On the 43rd anniversary of passage of the Hyde Amendment, which prevents people from using federal funds for abortions unless the pregnancy is life-threatening or the result of rape or incest, a new national poll showed that voters are against such restrictions.

The poll, released by All* Above All and conducted by Hart Research Associates, spoke to 1,413 registered voters nationwide and 407 registered voters from 44 battleground congressional districts (CDs) in 24 states. According to the findings:

Majorities of men and women and voters of all ages and education levels favor Medicaid coverage of abortion services. Millennials (67 percent), Latinx voters (70 percent), African-American voters (73 percent), independent women (66 percent) and suburban women (67 percent nationally and 73 percent in battleground CDs) support Medicaid coverage of abortion at even higher rates.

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By almost three to one, more voters nationwide say we are headed off on the wrong track (57 percent) than that we are moving in the right direction (20 percent) when it comes to access to abortion.

The numbers of voters who believe the country is moving in the wrong direction regarding abortion are highest among people who live in battleground states (64 percent) and those who identify as African-American women (68 percent) and Latinx women (67 percent).

The poll was released on Monday (September 30), 43 years after Congress passed the Hyde Amendment. As Colorlines previously reported, one in five women of reproductive age in the United States relies on Medicaid, and under this ban they are unable to get coverage for abortion care. Hyde restrictions disproportionately affect people of color, as 31 percent of Black women of reproductive age, 27 percent of Latinx women of reproductive age, and 19 percent of Asian American and Pacific Islander (AAPI) women are enrolled in Medicaid.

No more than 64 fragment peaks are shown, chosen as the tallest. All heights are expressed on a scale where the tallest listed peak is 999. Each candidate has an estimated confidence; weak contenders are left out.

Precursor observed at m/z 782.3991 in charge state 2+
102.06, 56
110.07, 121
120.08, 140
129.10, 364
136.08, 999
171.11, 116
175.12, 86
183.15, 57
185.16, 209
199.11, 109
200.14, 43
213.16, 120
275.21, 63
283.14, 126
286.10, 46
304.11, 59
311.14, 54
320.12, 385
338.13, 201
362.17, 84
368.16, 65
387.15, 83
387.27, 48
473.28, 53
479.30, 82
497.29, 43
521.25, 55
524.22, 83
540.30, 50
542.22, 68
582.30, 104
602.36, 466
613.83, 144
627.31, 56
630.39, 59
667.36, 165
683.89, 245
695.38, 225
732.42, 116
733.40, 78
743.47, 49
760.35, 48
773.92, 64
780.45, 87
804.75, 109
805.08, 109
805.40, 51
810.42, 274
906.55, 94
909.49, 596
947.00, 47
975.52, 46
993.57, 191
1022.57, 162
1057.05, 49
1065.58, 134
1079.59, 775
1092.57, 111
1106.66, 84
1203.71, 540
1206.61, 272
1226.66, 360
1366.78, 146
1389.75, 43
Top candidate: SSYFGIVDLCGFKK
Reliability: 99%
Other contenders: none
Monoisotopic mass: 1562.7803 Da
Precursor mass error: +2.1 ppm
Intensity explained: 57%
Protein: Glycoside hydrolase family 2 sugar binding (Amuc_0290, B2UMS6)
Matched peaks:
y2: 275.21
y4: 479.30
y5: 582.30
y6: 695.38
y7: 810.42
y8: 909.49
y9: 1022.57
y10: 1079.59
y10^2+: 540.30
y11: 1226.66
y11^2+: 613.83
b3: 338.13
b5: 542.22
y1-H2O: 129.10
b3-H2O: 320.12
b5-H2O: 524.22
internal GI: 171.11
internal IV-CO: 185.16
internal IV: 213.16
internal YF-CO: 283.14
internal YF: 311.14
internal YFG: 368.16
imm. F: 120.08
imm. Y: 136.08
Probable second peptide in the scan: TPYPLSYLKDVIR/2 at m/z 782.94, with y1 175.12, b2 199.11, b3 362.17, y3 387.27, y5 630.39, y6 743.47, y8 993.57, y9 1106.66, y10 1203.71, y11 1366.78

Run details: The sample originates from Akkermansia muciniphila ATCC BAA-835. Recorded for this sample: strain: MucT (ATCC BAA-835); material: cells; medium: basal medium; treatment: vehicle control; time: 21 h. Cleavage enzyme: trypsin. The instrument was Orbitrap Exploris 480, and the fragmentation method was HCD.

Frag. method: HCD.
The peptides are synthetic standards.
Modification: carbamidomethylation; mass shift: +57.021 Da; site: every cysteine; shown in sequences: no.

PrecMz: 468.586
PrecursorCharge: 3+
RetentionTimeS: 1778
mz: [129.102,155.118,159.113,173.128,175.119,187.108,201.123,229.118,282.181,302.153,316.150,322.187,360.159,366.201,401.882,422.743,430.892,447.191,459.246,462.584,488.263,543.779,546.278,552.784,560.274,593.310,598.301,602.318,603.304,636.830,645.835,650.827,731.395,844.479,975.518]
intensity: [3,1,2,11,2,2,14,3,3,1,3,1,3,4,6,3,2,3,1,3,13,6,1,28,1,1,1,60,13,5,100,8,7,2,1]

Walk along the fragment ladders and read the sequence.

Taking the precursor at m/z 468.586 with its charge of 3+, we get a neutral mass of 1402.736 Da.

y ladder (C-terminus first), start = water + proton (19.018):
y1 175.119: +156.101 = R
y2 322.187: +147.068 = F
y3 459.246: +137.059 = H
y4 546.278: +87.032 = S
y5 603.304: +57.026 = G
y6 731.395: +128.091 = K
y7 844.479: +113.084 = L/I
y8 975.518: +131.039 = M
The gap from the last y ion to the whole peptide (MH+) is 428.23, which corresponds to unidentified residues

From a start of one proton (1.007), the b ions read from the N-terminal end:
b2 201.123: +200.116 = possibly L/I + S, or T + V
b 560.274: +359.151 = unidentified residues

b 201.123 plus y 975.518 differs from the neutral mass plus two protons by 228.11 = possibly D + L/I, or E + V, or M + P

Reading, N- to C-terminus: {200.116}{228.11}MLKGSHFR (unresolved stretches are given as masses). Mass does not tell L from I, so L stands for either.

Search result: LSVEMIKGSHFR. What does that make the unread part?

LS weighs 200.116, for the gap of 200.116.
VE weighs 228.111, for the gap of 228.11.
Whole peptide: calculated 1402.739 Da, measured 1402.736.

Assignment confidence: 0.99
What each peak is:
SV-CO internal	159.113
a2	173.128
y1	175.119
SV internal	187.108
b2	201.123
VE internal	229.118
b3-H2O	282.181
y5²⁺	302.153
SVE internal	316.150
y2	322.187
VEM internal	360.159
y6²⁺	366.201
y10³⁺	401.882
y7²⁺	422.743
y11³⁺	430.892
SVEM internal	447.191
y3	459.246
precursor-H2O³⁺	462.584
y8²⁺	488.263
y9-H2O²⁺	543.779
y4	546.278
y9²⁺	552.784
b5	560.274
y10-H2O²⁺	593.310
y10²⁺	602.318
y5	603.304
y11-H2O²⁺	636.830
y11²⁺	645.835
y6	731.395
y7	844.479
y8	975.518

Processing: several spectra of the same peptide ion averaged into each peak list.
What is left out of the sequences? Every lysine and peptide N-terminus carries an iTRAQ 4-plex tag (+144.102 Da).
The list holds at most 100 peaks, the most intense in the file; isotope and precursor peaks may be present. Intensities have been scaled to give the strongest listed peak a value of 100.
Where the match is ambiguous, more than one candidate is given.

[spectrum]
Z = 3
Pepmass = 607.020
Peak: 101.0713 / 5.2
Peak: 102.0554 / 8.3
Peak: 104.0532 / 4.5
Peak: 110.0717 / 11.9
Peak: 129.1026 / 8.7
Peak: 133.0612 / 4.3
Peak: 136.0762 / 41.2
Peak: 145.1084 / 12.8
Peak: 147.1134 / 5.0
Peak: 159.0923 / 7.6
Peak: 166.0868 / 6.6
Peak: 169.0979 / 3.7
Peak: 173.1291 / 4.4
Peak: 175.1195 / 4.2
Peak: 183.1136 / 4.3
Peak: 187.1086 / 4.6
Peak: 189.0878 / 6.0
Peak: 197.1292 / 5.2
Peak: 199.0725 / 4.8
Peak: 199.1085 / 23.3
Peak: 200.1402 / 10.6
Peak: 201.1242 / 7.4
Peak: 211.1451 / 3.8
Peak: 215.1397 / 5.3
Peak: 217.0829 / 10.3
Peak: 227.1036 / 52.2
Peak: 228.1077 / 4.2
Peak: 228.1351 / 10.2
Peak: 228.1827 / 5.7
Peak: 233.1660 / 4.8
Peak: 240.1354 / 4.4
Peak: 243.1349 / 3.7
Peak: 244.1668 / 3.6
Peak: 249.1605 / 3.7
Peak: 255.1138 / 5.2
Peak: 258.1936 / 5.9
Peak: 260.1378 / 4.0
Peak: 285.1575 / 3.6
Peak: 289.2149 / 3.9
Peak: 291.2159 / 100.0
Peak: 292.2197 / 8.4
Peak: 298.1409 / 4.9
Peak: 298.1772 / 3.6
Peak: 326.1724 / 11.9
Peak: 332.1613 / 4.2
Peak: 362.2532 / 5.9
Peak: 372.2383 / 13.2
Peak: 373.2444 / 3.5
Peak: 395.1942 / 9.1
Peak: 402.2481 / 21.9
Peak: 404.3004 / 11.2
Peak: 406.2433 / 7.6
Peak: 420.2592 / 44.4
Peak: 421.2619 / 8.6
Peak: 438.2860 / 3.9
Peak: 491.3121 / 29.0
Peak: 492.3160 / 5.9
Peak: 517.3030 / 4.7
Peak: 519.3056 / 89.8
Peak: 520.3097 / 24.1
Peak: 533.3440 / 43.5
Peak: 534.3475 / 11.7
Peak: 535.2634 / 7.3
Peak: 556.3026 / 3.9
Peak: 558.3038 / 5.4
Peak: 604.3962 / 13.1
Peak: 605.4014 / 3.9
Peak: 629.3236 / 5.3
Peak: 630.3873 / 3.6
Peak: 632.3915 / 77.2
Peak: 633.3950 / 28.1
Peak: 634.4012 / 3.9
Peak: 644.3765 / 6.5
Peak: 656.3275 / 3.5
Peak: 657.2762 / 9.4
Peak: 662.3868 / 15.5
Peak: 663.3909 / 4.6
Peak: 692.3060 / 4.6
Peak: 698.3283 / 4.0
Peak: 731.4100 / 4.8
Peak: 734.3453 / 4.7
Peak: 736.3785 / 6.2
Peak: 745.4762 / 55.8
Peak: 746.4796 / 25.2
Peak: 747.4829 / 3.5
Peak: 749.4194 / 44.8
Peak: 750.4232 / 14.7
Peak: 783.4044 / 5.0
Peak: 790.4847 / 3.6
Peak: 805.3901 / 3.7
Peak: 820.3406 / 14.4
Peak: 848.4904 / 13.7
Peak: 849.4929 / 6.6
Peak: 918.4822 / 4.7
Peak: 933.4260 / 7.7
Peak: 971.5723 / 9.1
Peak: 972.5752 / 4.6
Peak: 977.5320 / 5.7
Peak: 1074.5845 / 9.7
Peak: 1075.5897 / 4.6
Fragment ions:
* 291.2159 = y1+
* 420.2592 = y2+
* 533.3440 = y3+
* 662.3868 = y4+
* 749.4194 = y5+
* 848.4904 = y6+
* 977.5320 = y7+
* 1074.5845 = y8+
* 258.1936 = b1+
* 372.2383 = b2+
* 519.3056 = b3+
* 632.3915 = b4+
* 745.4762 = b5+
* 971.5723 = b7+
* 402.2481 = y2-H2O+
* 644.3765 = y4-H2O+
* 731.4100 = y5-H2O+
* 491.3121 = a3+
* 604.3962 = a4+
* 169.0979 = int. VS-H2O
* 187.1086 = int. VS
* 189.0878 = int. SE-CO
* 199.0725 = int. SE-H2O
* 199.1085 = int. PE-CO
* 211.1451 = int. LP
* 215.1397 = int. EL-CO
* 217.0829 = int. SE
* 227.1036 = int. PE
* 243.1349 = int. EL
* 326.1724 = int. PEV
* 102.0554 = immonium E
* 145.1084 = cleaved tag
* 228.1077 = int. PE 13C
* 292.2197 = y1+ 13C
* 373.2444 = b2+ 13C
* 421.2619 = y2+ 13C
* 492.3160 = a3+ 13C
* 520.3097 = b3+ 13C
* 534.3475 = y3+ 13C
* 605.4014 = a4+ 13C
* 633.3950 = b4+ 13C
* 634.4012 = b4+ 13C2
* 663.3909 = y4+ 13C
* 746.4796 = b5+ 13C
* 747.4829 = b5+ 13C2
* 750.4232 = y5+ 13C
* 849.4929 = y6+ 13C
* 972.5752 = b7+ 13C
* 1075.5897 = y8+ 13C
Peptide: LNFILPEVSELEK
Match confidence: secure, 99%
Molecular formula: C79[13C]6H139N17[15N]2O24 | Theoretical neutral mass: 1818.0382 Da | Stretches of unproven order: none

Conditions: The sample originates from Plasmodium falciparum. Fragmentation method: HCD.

“Women of color have been working for decades to repeal the Hyde Amendment that denies low-income people affordable abortion care. Thanks to their leadership, the public is with us, and federal, state and local lawmakers are making bold moves to end abortion coverage restrictions,” Destiny Lopez, co-director of All* Above All, said in a statement. “We are closer than ever to ending this cruel, heartless policy once and for all.”

Alongside the restrictions that Hyde places on lower-income earning people, a number of states have passed laws that prevent all pregnant people from legally obtaining an abortion. In 2019, nine states passed restrictive laws. These include KentuckyOhio and Georgia, where legislatures approved six-week bans. Missouri’s ban is at eight weeks of pregnancy, while Alabama recently criminalized abortion at the moment of conception, with no exceptions for rape or incest.